Reasons your application for a TRP may be refused
If you are in any of the following circumstances, your application for renewal of your TRP may be refused:
- Your criminal offence occurred very recently
- The officer believes you will re-offend
- You did not comply with the conditions listed on your previous TRP
- You stayed in Canada after your previous TRP expired
- You left and re-entered Canada without obtaining a TRP (even though it is the mistake of the border officer to let you into Canada, it is still your obligation not to enter)
- You are inadmissible to Canada for reasons other than the ones you initially used to apply for your previous TRP
- You worked or studied in Canada without a valid permit
- You submitted a passport with your application which has already expired or is expiring soon
- You did not resolve the situation that causes your inadmissibility even if you were advised to by CIC
Factors for consideration of your application for a TRP
If you are inadmissible to Canada, you must apply for a TRP every time you intend to travel to Canada. Each time you apply, officers consider the following:
- Whether you upheld the conditions and met the obligations of any previous stay in Canada
- Whether you are still inadmissible
- Whether another TRP is justified
- Whether you should be detained or deported from Canada
CIC may also require you to take a medical exam. If you are requested to take a medical exam, this will add 3 months to the processing time of your application.
Leaving and re-entering Canada with a TRP
If you need a Visitor Visa to enter Canada, you must still obtain this document before attempting to enter Canada even if you have a Temporary Resident Permit.
If you leave Canada before you receive the decision on your application for another TRP, you will be expected to address the issue that is causing your inadmissibility before you return to Canada, through rehabilitation or otherwise.
Temporary Resident Permit (TRP) Costs
Immigroup service fees usually range from around $1500 for the most basic TRP application to around $4000 for more complicated matters. Clients with more than one instance of criminality (multiple convictions) will have more complicated cases. Top Priority service for clients who need to travel to Canada urgently carries additional costs.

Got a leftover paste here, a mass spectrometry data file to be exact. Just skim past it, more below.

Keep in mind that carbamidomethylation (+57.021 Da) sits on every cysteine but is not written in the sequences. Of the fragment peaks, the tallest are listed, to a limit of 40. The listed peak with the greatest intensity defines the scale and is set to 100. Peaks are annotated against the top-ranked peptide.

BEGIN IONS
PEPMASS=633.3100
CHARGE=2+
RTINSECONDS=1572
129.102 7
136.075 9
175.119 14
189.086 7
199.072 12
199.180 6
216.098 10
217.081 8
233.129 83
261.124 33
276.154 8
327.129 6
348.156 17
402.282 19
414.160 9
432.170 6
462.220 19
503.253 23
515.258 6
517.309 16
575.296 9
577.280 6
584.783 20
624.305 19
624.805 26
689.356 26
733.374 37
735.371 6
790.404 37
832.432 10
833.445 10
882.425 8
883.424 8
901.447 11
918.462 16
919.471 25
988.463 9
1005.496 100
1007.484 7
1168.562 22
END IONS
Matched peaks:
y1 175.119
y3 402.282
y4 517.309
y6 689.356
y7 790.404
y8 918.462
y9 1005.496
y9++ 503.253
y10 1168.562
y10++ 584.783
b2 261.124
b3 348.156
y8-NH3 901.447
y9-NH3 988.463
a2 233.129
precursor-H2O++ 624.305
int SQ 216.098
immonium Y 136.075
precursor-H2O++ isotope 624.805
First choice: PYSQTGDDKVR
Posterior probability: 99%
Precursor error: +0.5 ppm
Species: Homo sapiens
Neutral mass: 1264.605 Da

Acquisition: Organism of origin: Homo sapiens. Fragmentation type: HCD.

If you do not know where you stand, whether you need a TRP, whether you can be rehabilitated, or if you need supplementary documentation, such as an Authorization to Return to Canada, contact us for assistance.
In addition to the legal fees paid to a consultant or lawyer to assist you with this process, the applicant must also pay a fee to the Canadian government for application. Please refer to the fee schedule below.
- Temporary Resident Permit: $400
- Application for Rehabilitation: $200-$1000 (depending on the nature of the crime)
- Authorization to Return to Canada: $400
- Assessment of Rehabilitation: No fee
- Download a sample Temporary Resident Permit Application
Please note that the Temporary Resident Permit application uses the same form as a regular visa application unless you are applying from a country whose local visa office has a special form. See here for a list of countries whose nationals must apply with the special form.
- Download a sample letter of support for a TRP
Please note this is just an example and should not be used as part of your application. Immigroup accepts no responsibility for applications rejected using this letter or its format.
- Here are some examples of supporting documentation necessary to backup a TRP application:
- Receipt proving payment of government fee
- Photos of applicant(s)
- Copies of Photo ID
- Copies of any previous Canadian status documents
- Court documents
- Reference letters
All information on this page was sourced directly from Immigration, Refugees and Citizenship Canada. All research done and content written by Cassandra Johnstone, General Manager at Immigroup.